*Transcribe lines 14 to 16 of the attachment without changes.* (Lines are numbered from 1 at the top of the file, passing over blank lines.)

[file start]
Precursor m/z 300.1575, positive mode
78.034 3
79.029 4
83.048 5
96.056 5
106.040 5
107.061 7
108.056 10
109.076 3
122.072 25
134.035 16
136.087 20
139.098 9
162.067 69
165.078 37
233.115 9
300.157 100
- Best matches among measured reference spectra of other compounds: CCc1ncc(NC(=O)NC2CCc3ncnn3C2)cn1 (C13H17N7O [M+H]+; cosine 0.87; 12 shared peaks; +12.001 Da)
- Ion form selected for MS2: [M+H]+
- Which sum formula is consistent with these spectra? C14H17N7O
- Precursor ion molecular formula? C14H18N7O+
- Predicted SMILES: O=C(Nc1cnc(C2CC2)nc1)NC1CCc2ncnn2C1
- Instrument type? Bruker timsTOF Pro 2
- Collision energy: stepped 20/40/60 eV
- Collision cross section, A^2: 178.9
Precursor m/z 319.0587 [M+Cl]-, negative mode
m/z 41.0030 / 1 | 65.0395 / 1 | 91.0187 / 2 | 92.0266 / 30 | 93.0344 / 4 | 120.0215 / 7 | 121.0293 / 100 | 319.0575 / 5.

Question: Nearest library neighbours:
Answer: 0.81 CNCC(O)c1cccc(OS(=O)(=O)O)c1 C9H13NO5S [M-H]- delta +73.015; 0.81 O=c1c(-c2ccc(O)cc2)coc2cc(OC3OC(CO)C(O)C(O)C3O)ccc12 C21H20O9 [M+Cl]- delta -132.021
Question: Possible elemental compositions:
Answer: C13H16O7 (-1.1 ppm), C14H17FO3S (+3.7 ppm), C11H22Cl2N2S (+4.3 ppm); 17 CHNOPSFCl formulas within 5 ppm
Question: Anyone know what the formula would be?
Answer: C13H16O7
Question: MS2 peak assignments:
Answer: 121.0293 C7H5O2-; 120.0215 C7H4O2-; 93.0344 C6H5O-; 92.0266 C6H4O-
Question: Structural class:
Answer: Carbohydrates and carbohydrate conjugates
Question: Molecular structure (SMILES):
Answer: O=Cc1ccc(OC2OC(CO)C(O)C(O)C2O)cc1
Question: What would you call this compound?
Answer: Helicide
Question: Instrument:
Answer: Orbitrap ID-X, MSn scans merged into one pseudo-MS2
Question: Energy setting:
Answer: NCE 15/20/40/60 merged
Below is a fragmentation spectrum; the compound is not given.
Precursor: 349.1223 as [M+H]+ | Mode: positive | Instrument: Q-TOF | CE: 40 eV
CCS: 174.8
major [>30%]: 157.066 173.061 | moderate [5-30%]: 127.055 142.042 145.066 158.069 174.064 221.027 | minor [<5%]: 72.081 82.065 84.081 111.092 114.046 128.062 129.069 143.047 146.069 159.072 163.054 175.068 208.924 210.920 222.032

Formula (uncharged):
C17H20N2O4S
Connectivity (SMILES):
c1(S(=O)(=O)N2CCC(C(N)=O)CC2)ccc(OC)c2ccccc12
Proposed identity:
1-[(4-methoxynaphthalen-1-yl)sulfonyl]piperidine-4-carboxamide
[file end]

162.067 69
165.078 37
233.115 9